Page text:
For Work / Against Work
Debates on the centrality of work


by Knight, Kelvin (2008)


Parts 1 to 3 of this paper explore the theoretical rationale and ethical significance of Alasdair MacIntyre’s twin distinctions between goods internal and external to practices and between goods of excellence and of effectiveness. Parts 4 and 5 then relate this analysis to his critique of contemporary institutions, compartmentalisation and management. My argument is that these concepts express a teleological theory of why and how goods should be ordered which, in refusing to identify practical rationality with institutional actuality and instead differentiating between rival traditions, progresses beyond the theories of Aristotle and of other, past and present anglophone Aristotelians.

Key Passage

MacIntyre’s primary structural critique of modernity is now that institutional domination and compartmentalisation prevent practices from adequately educating people in the virtues. Institutional domination denies individuals the opportunity of learning how to become independent practical reasoners. Compartmentalisation prevents them from coherently relating their different activities within their own lives, just as it prevents those activities from being coherently related in society as a whole. Given his stipulative definition of practices, this entails that what most people do in their working lives cannot be understood as participation in a practice, and his refusal of any ethic of ‘my station and its duties’ is therefore more than the Bradleian one of its inadequate idealism. Work cannot provide an education in the virtues because it is not something over which workers have control or responsibility. As Marxists, guild socialists, distributivists and others have argued, when workers do not own the instruments or products of their own labour, and when they have to sell their labour, then they are alienated from their own activity. If human beings are understood, as by Aristotle, in terms of their activity, then to be alienated from one’s activity is to be alienated from one’s self. Control or manipulation of one’s activity by someone else causes alienation, and alienation causes demoralisation. (p.118)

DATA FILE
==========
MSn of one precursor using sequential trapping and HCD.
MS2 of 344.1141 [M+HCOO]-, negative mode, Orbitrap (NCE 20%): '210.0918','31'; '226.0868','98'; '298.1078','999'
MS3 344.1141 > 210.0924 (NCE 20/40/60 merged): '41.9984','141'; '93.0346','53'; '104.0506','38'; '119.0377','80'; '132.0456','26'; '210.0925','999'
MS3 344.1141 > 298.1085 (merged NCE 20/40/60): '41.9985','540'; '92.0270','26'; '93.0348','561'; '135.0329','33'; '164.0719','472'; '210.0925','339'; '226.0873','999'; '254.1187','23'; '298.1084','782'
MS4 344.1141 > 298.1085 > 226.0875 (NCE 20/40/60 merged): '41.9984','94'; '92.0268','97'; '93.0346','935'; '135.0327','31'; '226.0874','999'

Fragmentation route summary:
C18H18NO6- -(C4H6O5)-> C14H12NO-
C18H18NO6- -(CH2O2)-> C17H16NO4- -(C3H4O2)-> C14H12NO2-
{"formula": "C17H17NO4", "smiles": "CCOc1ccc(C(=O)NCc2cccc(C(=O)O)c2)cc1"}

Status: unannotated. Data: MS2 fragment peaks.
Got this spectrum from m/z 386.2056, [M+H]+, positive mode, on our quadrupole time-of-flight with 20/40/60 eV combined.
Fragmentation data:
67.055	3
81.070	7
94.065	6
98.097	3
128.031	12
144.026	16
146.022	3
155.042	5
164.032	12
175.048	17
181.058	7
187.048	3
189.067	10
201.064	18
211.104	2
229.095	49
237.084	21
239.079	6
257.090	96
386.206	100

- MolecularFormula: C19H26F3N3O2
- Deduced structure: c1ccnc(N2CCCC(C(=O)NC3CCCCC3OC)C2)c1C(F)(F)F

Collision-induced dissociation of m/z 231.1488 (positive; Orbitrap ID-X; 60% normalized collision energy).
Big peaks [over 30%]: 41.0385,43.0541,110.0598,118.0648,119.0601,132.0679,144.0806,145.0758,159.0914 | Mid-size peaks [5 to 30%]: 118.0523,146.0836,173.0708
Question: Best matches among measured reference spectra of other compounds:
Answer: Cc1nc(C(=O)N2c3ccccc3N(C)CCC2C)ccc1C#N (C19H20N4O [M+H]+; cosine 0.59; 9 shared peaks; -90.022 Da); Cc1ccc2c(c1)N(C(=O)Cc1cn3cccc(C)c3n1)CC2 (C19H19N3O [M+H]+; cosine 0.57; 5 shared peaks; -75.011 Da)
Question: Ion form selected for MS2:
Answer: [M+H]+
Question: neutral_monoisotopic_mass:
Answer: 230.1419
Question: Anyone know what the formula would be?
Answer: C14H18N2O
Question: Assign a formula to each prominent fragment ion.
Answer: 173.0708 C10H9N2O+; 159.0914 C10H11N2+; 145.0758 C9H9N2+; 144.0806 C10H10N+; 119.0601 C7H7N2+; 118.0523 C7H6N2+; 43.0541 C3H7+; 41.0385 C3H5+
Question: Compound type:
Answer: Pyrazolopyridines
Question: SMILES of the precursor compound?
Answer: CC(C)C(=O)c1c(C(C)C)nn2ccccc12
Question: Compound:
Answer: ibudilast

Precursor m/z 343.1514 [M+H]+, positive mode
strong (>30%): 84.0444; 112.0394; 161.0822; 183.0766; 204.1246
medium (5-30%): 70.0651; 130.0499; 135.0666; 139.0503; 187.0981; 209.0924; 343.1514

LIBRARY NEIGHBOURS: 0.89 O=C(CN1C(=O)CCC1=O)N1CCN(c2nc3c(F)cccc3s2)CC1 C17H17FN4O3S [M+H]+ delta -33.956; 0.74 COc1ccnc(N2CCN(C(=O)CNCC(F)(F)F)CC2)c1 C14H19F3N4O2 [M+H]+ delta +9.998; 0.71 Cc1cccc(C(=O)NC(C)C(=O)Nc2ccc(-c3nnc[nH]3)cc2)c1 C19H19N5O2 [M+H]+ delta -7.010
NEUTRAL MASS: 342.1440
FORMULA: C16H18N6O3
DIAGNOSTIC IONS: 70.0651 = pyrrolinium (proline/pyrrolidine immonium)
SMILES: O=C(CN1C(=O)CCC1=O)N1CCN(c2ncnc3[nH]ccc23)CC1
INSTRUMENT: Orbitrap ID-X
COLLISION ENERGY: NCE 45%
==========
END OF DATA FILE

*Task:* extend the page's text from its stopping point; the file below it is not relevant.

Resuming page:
Alasdair Macintyre, Macintyre, Aritotle, Goods, Practices, Practical Rationality


On MacIntyre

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